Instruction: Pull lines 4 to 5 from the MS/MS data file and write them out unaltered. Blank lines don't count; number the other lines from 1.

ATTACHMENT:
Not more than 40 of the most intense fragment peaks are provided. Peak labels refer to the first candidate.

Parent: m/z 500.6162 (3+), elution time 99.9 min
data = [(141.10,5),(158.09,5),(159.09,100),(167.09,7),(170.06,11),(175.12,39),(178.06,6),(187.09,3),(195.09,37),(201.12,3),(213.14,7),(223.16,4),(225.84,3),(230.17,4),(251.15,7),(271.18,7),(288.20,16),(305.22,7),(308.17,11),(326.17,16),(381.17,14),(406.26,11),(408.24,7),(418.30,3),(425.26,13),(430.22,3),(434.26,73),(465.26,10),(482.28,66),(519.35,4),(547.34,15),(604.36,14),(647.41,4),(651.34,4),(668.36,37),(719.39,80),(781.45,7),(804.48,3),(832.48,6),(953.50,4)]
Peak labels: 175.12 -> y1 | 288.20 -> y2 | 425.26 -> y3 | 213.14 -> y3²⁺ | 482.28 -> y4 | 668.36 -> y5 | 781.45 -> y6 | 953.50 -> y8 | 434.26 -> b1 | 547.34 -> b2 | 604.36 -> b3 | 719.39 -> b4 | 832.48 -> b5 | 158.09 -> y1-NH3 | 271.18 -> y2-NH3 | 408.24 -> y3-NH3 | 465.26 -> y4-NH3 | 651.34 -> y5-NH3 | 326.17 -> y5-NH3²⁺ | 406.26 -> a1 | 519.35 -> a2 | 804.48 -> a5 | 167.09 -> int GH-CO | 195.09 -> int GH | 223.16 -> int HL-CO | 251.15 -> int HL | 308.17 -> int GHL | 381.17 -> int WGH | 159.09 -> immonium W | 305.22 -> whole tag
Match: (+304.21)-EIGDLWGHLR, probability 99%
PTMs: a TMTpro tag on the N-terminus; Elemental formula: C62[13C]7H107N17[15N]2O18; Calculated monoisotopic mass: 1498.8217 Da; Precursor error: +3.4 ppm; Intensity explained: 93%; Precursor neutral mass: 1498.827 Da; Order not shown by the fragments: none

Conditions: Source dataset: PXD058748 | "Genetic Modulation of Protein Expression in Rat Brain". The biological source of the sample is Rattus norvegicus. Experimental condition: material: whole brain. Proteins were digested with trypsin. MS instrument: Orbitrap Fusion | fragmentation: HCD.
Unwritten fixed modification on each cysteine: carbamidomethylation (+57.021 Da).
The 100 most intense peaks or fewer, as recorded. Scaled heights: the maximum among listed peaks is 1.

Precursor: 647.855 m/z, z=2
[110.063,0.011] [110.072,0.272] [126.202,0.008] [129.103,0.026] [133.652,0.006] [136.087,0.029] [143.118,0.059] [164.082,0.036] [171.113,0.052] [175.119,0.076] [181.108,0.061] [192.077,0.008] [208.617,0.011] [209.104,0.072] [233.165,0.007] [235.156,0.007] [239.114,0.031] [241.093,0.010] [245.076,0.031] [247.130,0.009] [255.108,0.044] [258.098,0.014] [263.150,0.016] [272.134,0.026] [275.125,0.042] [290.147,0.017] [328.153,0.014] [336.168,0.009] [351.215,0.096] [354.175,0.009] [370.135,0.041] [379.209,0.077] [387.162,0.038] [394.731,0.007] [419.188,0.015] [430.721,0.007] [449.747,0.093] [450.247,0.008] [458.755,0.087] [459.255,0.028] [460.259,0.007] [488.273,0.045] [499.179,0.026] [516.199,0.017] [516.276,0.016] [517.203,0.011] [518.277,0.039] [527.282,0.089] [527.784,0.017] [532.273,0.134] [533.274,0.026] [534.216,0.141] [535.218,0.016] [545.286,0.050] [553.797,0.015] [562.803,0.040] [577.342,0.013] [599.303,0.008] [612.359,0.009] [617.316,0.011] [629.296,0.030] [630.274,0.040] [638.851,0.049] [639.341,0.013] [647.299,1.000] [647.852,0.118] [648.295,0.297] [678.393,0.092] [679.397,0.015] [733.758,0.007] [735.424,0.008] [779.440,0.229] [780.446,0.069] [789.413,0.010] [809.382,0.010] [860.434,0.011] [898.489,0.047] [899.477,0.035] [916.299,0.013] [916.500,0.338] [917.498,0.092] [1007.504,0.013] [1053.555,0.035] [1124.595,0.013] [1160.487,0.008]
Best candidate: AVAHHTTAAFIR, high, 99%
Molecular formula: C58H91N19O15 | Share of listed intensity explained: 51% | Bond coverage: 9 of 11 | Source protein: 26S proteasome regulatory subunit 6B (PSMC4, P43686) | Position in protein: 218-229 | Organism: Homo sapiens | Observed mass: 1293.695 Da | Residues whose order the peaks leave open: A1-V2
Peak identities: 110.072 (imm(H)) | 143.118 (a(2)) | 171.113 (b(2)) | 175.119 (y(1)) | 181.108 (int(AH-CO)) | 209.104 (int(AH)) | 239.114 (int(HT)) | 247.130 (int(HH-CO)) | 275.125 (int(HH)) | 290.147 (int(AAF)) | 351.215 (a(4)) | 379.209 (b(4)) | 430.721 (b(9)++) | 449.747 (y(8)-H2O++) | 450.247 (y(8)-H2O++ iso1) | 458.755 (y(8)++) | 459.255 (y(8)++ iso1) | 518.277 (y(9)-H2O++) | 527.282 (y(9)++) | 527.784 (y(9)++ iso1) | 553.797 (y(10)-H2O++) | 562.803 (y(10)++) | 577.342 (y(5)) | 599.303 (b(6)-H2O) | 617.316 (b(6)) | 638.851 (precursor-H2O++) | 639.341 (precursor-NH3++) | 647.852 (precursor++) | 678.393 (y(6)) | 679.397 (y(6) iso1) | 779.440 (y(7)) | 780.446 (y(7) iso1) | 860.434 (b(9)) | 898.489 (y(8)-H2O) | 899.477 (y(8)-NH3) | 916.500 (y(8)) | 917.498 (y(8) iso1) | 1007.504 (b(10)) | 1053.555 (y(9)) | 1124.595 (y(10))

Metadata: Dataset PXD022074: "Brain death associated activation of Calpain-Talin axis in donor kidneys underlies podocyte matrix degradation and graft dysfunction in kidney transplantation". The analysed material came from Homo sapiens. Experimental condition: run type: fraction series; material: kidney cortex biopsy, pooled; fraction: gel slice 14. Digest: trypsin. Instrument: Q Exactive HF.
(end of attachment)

Peak labels: 175.12 -> y1 | 288.20 -> y2 | 425.26 -> y3 | 213.14 -> y3²⁺ | 482.28 -> y4 | 668.36 -> y5 | 781.45 -> y6 | 953.50 -> y8 | 434.26 -> b1 | 547.34 -> b2 | 604.36 -> b3 | 719.39 -> b4 | 832.48 -> b5 | 158.09 -> y1-NH3 | 271.18 -> y2-NH3 | 408.24 -> y3-NH3 | 465.26 -> y4-NH3 | 651.34 -> y5-NH3 | 326.17 -> y5-NH3²⁺ | 406.26 -> a1 | 519.35 -> a2 | 804.48 -> a5 | 167.09 -> int GH-CO | 195.09 -> int GH | 223.16 -> int HL-CO | 251.15 -> int HL | 308.17 -> int GHL | 381.17 -> int WGH | 159.09 -> immonium W | 305.22 -> whole tag
Match: (+304.21)-EIGDLWGHLR, probability 99%